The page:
Welcome to Sociology at Birmingham

We understand that it might be hard to picture what your first year at University will look like in these uncertain times. That's why we wanted to offer some materials to help you to get prepared and learn a little more about what Sociology at Birmingham is all about.

Hello from your Admissions Tutor

"Hello everyone. My name is Dr Frankie Rogan and I am a Lecturer in the department of Social Policy, Sociology and Criminology at the University of Birmingham. I am also the Admissions Tutor for the department so you may have met me if you've attended open days or offer holder days in the past. We are looking forward to welcoming you to our department in September and are working hard to prepare for your arrival. I hope you find this page useful, and we look forward to you joining our department soon!"

Frances Rogan

Summer reading

recommended by our lecturers

'Poverty Propaganda'
by Tracy Shildrick

Recommended by
Dr Emily Ball

"Tracy Shildrick's Poverty Propaganda explores how poverty is understood and experienced in contemporary Britain.

It does a great job of challenging many of the prevailing myths and misconceptions around the causes of income inequality. Shildrick has explored issues of poverty and inequality for many years and you can listen to her discuss some of this work on an episode of Thinking Allowed on the BBC Sounds website."

by Rachel O'Neill

Recommended by
Dr Frankie Rogan

"If you are interested in gender and sexuality, then Seduction is a great text.

It is based on Rachel O'Neill's ethnographic research into the so-called 'seduction community' and explores how things like neoliberalism and postfeminism (key terms you may encounter during your degree) intersect with sex and intimacy. You can also read an interview with the author of the book on the LSE Blog."

'On The Run'
by Alice Goffman

Recommended by
Professor Simon Pemberton

"Alice Goffman's On The Run is based on her ethnographic research of a Philadelphia neighbourhood and touches upon a range of issues that may be of interest to sociologists and criminologists alike: policing, surveillance, crime, and inequality. The book also sparked a debate around research ethics in the social sciences. These debates speak to some of the key issues that will be explored during your degree programme and may be interesting for you to think about. You can read some of these debates in a range of online publications, such as The New York Times."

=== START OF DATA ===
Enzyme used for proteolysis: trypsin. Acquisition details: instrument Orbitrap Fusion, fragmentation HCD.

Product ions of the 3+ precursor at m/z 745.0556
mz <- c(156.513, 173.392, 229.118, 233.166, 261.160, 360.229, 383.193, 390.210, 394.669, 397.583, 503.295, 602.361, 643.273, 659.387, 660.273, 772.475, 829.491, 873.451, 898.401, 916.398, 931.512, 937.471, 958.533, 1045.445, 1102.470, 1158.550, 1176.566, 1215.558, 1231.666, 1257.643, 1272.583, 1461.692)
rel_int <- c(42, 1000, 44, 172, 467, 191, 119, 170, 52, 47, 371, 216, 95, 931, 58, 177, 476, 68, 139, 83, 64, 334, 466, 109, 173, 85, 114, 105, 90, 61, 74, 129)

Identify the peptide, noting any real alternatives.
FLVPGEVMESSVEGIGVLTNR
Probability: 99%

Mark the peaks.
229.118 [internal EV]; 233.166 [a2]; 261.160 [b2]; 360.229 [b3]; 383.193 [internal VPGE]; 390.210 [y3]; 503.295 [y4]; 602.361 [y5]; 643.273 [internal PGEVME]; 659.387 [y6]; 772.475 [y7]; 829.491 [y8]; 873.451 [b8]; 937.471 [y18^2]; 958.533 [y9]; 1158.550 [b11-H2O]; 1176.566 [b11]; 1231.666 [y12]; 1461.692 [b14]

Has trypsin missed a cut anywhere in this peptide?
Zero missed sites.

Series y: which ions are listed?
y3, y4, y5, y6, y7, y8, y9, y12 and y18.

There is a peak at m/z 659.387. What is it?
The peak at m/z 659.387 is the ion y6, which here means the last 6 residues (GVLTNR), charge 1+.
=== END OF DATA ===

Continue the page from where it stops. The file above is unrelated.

More recommended reading

Download a PDF copy of our Introductory Guide to Sociology, which includes key concepts, recommended reading and links to online resources.

Bhambra, G.K., Gebrial, D. and Nişancıoğlu, K. (2018). Decolonising the University. London: Pluto Press. 

Smith, E. (2012). Key Issues in Education and Social Justice. London: SAGE. 

Woolfolk, A., Hughes, M. & Walkup, V. (2013). Psychology in Education. Essex: Pearson

Keenan, T., Evans, S. & Crowley, K. (2016). An Introduction to Child Development. London: Sage

K. Gilhooly, F. Lyddy & F. Pollick. (2014). Cognitive Psychology. Maidenhead: McGraw-Hill Education

Davin, A. (1996) Growing up poor: home, school and street in London, 1870-1914. London: Rivers Oram Press

Brighouse, H. (2006) On Education. London: Routledge.

Rattansi, A.  (2011). Multiculturalism: A very short introduction. Oxford: Oxford University Press.

Dunlosky, J. & Rawson, K.A. (2019). The Cambridge Handbook of Cognition and Education. Cambridge: Cambridge University Press

Aldrich, R. (ed.) (2002) A Century of EducationLondon: Routledge/Falmer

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